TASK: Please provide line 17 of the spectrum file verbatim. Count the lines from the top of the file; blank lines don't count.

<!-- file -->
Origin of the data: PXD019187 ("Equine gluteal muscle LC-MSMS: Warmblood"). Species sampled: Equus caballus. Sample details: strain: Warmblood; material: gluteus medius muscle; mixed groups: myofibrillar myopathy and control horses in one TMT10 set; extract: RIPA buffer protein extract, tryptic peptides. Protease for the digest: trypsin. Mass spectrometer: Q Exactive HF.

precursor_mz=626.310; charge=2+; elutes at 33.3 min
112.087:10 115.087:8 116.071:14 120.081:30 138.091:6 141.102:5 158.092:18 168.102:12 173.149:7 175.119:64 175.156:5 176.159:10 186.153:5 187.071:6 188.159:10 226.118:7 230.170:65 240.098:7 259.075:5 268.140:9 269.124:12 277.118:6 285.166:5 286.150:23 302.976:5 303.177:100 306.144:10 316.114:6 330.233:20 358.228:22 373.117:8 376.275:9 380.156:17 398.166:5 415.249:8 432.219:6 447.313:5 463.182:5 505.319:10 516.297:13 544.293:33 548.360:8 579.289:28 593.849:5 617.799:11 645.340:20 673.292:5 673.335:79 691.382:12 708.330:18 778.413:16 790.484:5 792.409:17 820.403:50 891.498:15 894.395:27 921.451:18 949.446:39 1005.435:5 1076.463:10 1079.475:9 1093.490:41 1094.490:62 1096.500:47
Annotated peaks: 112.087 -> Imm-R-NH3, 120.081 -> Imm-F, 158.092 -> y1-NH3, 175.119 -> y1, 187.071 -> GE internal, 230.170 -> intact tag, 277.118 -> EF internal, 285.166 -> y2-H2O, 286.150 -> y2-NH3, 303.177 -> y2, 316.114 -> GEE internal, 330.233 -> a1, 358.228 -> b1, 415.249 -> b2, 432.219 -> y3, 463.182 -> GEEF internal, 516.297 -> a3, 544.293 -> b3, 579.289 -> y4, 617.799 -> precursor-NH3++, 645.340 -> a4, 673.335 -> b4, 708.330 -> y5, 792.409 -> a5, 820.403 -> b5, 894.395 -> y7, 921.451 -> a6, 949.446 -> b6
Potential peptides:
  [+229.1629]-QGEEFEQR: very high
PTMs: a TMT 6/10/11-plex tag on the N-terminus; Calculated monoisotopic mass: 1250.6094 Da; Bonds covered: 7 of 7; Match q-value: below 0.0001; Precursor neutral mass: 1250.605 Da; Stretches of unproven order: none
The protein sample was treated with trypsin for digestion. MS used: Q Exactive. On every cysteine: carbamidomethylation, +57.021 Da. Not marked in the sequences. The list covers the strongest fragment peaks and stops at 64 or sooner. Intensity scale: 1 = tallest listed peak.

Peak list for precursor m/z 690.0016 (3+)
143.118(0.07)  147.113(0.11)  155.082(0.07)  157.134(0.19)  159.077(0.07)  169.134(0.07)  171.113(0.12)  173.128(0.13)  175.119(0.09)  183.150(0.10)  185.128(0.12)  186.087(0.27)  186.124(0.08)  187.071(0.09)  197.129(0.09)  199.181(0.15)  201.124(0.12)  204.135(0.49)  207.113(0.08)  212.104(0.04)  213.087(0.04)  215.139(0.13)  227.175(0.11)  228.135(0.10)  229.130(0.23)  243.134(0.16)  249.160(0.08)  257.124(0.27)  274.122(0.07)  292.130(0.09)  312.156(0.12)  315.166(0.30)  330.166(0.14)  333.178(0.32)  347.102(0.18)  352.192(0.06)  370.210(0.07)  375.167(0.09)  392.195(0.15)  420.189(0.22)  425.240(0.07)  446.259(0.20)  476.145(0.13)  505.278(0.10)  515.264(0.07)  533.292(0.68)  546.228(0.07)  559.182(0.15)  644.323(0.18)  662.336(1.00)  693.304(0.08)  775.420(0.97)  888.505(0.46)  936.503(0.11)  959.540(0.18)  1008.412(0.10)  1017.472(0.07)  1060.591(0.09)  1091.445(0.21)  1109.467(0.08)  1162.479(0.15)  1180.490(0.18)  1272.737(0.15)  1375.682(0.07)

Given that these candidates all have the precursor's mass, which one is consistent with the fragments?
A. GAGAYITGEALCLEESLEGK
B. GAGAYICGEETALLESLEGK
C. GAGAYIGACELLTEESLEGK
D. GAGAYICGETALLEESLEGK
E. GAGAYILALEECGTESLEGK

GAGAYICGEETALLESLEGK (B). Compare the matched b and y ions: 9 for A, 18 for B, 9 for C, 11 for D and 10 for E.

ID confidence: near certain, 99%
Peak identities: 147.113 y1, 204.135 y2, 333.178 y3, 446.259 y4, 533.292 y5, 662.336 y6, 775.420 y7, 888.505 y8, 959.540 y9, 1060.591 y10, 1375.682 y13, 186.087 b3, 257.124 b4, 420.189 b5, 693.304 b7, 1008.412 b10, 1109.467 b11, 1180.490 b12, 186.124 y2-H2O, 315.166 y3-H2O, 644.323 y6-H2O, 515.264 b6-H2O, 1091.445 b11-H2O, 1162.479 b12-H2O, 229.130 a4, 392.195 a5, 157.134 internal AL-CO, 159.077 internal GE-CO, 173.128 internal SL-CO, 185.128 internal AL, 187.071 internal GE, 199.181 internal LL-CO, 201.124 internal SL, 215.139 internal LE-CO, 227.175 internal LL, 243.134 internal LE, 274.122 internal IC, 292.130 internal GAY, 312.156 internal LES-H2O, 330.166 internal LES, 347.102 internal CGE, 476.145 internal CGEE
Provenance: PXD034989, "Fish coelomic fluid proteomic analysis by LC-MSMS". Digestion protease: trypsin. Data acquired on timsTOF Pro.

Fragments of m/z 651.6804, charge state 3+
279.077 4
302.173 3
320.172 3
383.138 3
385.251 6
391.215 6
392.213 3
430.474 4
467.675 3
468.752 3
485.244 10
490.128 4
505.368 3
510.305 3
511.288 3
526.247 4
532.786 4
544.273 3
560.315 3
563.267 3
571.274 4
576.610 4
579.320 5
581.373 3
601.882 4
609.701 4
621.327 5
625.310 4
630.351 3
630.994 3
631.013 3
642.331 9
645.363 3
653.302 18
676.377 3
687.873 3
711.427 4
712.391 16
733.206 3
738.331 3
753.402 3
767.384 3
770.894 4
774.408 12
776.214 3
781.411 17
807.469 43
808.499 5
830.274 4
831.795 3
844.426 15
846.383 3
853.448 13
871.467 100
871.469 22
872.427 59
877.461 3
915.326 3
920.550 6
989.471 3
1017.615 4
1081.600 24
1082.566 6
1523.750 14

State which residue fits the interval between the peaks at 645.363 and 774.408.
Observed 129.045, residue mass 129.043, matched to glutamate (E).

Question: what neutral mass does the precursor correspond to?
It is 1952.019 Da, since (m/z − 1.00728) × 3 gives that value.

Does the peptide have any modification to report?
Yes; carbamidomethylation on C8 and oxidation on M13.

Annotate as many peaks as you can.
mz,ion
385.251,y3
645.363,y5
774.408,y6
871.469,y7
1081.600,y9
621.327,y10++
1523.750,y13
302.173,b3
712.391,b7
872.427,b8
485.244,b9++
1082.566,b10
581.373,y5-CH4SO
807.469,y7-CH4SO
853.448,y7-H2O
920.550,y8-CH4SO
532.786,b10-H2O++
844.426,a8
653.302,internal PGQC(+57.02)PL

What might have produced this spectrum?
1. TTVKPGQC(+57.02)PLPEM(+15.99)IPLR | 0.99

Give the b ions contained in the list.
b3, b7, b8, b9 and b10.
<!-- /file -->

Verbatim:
GAGAYICGEETALLESLEGK (B). Compare the matched b and y ions: 9 for A, 18 for B, 9 for C, 11 for D and 10 for E.